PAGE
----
to Self-Determination.

A limitation of the decision is that the patients parents wishes are not satisfied.

It is anticipated that the parents will object the hospitals decision, and the nurse involved
will likely be the first to hear the objection as the nurse is the primary point of contact
regarding health care in the hospital. However, the nurse will follow the law and be supported
by the hospital and its officials as she navigated the proper channels by: notifying superiors,
participating in meetings regarding the situation, consulting the legal department and
notifying ethics committee.

ANA Code of Ethics

ANA Position Statement - Approved 5/28/08
The public has a right to expect registered nurses to demonstrate professional competence throughout their
careers. ANA believes the registered nurse is individually responsible and accountable for maintaining professional
competence. The ANA further believes that it is the nursing professions responsibility to shape and guide any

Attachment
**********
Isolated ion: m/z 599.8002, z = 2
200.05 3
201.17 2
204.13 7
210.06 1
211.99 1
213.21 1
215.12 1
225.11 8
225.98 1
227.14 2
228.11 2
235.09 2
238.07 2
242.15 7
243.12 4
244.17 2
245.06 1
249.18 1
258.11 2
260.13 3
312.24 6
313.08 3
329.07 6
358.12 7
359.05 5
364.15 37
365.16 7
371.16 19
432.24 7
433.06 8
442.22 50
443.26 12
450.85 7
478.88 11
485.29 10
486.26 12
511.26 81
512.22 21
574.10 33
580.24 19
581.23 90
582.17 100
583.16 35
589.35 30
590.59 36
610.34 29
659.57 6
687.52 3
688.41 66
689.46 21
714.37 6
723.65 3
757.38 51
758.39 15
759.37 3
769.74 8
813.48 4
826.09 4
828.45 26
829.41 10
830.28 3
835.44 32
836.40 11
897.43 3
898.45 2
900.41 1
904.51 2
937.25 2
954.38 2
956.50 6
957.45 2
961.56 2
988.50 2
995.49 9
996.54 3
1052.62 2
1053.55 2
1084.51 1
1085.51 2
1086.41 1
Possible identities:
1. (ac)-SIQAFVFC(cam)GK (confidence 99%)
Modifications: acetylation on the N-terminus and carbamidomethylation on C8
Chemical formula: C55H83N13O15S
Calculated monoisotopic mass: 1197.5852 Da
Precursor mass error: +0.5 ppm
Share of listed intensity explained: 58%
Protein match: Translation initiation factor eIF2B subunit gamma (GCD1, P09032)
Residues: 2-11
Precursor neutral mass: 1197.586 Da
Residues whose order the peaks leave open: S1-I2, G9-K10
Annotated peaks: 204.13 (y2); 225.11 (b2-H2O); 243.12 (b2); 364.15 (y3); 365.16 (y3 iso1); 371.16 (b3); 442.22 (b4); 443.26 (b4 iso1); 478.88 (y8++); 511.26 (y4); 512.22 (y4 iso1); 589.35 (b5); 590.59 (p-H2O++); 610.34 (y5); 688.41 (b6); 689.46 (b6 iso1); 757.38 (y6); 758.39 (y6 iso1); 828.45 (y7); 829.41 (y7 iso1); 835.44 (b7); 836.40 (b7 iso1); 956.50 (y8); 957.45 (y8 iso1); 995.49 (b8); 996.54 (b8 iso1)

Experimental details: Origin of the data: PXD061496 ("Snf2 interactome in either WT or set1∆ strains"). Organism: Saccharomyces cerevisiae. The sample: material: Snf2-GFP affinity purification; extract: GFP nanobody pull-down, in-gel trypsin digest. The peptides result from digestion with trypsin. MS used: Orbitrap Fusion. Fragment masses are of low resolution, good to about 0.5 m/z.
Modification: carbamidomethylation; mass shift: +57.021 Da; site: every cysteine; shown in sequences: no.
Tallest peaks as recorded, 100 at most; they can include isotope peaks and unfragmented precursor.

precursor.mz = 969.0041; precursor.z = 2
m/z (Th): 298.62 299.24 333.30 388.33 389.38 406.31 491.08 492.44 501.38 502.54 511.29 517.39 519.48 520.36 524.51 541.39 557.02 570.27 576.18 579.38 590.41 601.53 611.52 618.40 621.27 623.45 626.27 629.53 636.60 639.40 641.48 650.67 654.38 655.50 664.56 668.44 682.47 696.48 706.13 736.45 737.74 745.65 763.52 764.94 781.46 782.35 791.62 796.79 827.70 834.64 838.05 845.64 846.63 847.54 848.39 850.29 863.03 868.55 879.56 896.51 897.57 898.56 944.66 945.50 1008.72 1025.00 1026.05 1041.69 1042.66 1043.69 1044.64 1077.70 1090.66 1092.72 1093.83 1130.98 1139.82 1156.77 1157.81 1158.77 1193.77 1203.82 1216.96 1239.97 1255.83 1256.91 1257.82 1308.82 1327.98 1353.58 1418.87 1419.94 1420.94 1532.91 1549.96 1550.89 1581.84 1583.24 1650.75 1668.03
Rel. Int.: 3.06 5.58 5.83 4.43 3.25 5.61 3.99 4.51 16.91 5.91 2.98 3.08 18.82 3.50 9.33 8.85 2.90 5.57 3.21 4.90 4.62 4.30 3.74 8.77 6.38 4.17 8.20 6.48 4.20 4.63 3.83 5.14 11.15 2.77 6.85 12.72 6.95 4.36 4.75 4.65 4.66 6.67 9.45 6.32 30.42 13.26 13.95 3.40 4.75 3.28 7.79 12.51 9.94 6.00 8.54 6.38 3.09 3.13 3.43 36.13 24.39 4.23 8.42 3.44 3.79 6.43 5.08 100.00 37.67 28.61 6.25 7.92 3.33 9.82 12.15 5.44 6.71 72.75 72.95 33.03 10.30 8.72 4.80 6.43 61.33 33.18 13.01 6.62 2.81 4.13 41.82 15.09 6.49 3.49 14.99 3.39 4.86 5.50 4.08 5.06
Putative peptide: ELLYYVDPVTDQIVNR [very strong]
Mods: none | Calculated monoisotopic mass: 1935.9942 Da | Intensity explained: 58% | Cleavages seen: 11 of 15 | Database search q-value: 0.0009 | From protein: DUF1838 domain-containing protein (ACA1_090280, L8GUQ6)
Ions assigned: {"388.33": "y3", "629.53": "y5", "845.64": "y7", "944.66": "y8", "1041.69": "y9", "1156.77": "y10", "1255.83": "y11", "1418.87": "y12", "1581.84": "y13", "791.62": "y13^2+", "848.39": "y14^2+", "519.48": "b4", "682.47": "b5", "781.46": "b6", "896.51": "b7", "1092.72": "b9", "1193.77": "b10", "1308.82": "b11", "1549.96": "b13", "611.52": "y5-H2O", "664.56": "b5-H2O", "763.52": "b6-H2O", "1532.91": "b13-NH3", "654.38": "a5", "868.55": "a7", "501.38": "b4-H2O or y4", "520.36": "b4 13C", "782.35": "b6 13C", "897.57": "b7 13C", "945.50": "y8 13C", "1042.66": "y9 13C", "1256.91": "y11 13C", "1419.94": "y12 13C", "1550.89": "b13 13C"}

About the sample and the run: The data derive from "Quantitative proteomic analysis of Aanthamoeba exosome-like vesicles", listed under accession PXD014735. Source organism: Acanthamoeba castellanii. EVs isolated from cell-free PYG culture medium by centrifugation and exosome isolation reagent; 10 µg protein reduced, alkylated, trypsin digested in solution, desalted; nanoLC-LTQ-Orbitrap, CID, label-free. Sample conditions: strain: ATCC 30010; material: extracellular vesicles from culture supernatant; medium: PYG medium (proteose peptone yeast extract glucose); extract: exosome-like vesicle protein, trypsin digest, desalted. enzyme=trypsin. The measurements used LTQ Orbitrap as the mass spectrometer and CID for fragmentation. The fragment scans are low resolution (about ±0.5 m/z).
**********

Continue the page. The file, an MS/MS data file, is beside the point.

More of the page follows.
process for assuring nurse competence. Regulatory agencies define minimal standards for regulation of practice to
protect the public. The employer is responsible and accountable to provide an environment conducive to competent
practice. Assurance of competence is the shared responsibility of the profession, individual nurses, professional
organizations, credentialing and certification entities, regulatory agencies, employers, and other key
The nurse should not act individually. Care must be taken to ensure privacy and confidentiality, while also notifying
superiors and other healthcare team members who are actively involved in the care for the patient. Ultimately, the
ethics committee will be involved and a decision will be made from there regarding an absolute ethical solution.

American Nurses Association (2014). Code of ethics for nurses with interpretive statements. (n.d.).
Retrieved November 5, 2014 from
Cherry, B. & Jacob, S. (2011). Contemporary nursing: Issues, Trends and Management (5th ed).
St. Louis: Elsevier.
National Conference of State Legislatures (2014). Civil Unions & Domestic Partnership Statutes. Retireved
on November 3, 2014 from
Paccione-Dyszlewski, M. (2008). Children of same gender parents: What is known. The Brown University
Child and Adolescent Behavior Letter, 24, 1,5-6.
State of hawaii, Department of Health (2014). About Civil Unions. Retrieved on November 2, 2014 from
Uniform Law Commission (2014). Parentage Act Summary. Retrieved from http://www.uniformlaws.
University of Hawaii Elder Law Program (2014). Health care decision making. Retrieved on November 1,
2014 from
Office of Press Secretary, The White House (2010). Presidential memorandum - hospital visitation.
Retrieved November 1, 2014 from